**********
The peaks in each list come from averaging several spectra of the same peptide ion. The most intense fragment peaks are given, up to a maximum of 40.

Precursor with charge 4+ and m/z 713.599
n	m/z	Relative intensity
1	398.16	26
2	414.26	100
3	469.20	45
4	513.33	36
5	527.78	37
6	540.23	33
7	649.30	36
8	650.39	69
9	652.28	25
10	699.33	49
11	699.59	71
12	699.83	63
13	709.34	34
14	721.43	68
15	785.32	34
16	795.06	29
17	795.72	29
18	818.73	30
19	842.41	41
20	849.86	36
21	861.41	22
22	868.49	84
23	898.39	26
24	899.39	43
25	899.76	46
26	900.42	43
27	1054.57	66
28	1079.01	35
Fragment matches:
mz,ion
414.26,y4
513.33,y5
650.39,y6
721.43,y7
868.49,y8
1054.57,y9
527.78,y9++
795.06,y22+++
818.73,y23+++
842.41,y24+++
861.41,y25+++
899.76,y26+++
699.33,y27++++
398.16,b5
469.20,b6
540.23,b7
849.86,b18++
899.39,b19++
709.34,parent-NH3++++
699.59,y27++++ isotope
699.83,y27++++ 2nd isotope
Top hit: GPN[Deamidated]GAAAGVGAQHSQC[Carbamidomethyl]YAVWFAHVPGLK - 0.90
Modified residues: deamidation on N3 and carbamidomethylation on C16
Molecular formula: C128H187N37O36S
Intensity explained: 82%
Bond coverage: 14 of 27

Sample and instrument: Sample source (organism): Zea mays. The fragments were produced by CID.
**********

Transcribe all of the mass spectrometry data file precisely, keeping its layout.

The peaks in each list come from averaging several spectra of the same peptide ion. The most intense fragment peaks are given, up to a maximum of 40.

Precursor with charge 4+ and m/z 713.599
n	m/z	Relative intensity
1	398.16	26
2	414.26	100
3	469.20	45
4	513.33	36
5	527.78	37
6	540.23	33
7	649.30	36
8	650.39	69
9	652.28	25
10	699.33	49
11	699.59	71
12	699.83	63
13	709.34	34
14	721.43	68
15	785.32	34
16	795.06	29
17	795.72	29
18	818.73	30
19	842.41	41
20	849.86	36
21	861.41	22
22	868.49	84
23	898.39	26
24	899.39	43
25	899.76	46
26	900.42	43
27	1054.57	66
28	1079.01	35
Fragment matches:
mz,ion
414.26,y4
513.33,y5
650.39,y6
721.43,y7
868.49,y8
1054.57,y9
527.78,y9++
795.06,y22+++
818.73,y23+++
842.41,y24+++
861.41,y25+++
899.76,y26+++
699.33,y27++++
398.16,b5
469.20,b6
540.23,b7
849.86,b18++
899.39,b19++
709.34,parent-NH3++++
699.59,y27++++ isotope
699.83,y27++++ 2nd isotope
Top hit: GPN[Deamidated]GAAAGVGAQHSQC[Carbamidomethyl]YAVWFAHVPGLK - 0.90
Modified residues: deamidation on N3 and carbamidomethylation on C16
Molecular formula: C128H187N37O36S
Intensity explained: 82%
Bond coverage: 14 of 27

Sample and instrument: Sample source (organism): Zea mays. The fragments were produced by CID.